Today one can see the steady increase in the transnational circulation of similar ideas, design schemes and solutions for generating tourism-related urban environments. Contemporary design technologies as well as building technologies contribute to the world-wide spreading of this trend, which, since modern times, has been quite common for standardized hotels, shopping malls and other generic places (or eventually for non-places - such as airports, theme parks or other leisure attractions - which are functional to the global tourism system) for middle-income tourists and consumers (Judd & Fainstein, 1999; Smith, 2009). The mushrooming of these potential place-homogenizing technologies seems to involve high-end types of environments and tourist compounds (e.g. resorts, golf courses, fashion-branded luxury hotels, marinas and the like, Klingman, 2007). The growing number and the changing nature of such environments raise new questions regarding the agents of the abovementioned circulation, such as investors, local governments and design service providers. This chapter focuses on and discusses the role played by architectural/urban design specifically in creating and recreating such global tourist landscapes. The study of the circulation of one megastructure (namely the project for the Marina Bay Sands compound designed by Moshe Safdie, and currently being reproduced in the Raffles City project in Chongqing, China) and of one master plan (namely the plan for False Creek, designed in the former site of the Vancouver’s 1986 Expo and reproduced for the Dubai Marina project) will provide clear evidence in this respect. These case studies will consist of the analysis of both the local policies and planning activities involved in the circulation of the master plan, and of the effects displayed at urban level. Besides analysing relevant contextual political, urban-morphological and economic issues in the planning of such urban transformations, this chapter illustrates an evident but hardly considered urban paradox: these projects are intended to distinguish tourist destinations as unique, but on the contrary they tend to dramatically homogenize the urban landscapes of cities world-wide, and in particular those cities wishing to distinguish themselves are becoming more and more similar.

Place-making or place-faking? The paradoxical effects of transnational circulation of architectural and urban development projects

PONZINI, DAVIDE;
2016

Abstract

Today one can see the steady increase in the transnational circulation of similar ideas, design schemes and solutions for generating tourism-related urban environments. Contemporary design technologies as well as building technologies contribute to the world-wide spreading of this trend, which, since modern times, has been quite common for standardized hotels, shopping malls and other generic places (or eventually for non-places - such as airports, theme parks or other leisure attractions - which are functional to the global tourism system) for middle-income tourists and consumers (Judd & Fainstein, 1999; Smith, 2009). The mushrooming of these potential place-homogenizing technologies seems to involve high-end types of environments and tourist compounds (e.g. resorts, golf courses, fashion-branded luxury hotels, marinas and the like, Klingman, 2007). The growing number and the changing nature of such environments raise new questions regarding the agents of the abovementioned circulation, such as investors, local governments and design service providers. This chapter focuses on and discusses the role played by architectural/urban design specifically in creating and recreating such global tourist landscapes. The study of the circulation of one megastructure (namely the project for the Marina Bay Sands compound designed by Moshe Safdie, and currently being reproduced in the Raffles City project in Chongqing, China) and of one master plan (namely the plan for False Creek, designed in the former site of the Vancouver’s 1986 Expo and reproduced for the Dubai Marina project) will provide clear evidence in this respect. These case studies will consist of the analysis of both the local policies and planning activities involved in the circulation of the master plan, and of the effects displayed at urban level. Besides analysing relevant contextual political, urban-morphological and economic issues in the planning of such urban transformations, this chapter illustrates an evident but hardly considered urban paradox: these projects are intended to distinguish tourist destinations as unique, but on the contrary they tend to dramatically homogenize the urban landscapes of cities world-wide, and in particular those cities wishing to distinguish themselves are becoming more and more similar.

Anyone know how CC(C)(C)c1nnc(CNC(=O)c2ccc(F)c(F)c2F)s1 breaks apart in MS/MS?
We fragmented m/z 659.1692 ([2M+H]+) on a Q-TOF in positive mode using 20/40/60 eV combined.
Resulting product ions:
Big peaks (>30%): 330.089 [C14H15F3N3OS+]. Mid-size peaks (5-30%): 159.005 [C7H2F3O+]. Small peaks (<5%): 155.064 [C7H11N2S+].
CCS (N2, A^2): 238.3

Reinventing the Local in Tourism Producing, Consuming and Negotiating Place,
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Utilizza questo identificativo per citare o creare un link a questo documento: http://hdl.handle.net/11311/1015787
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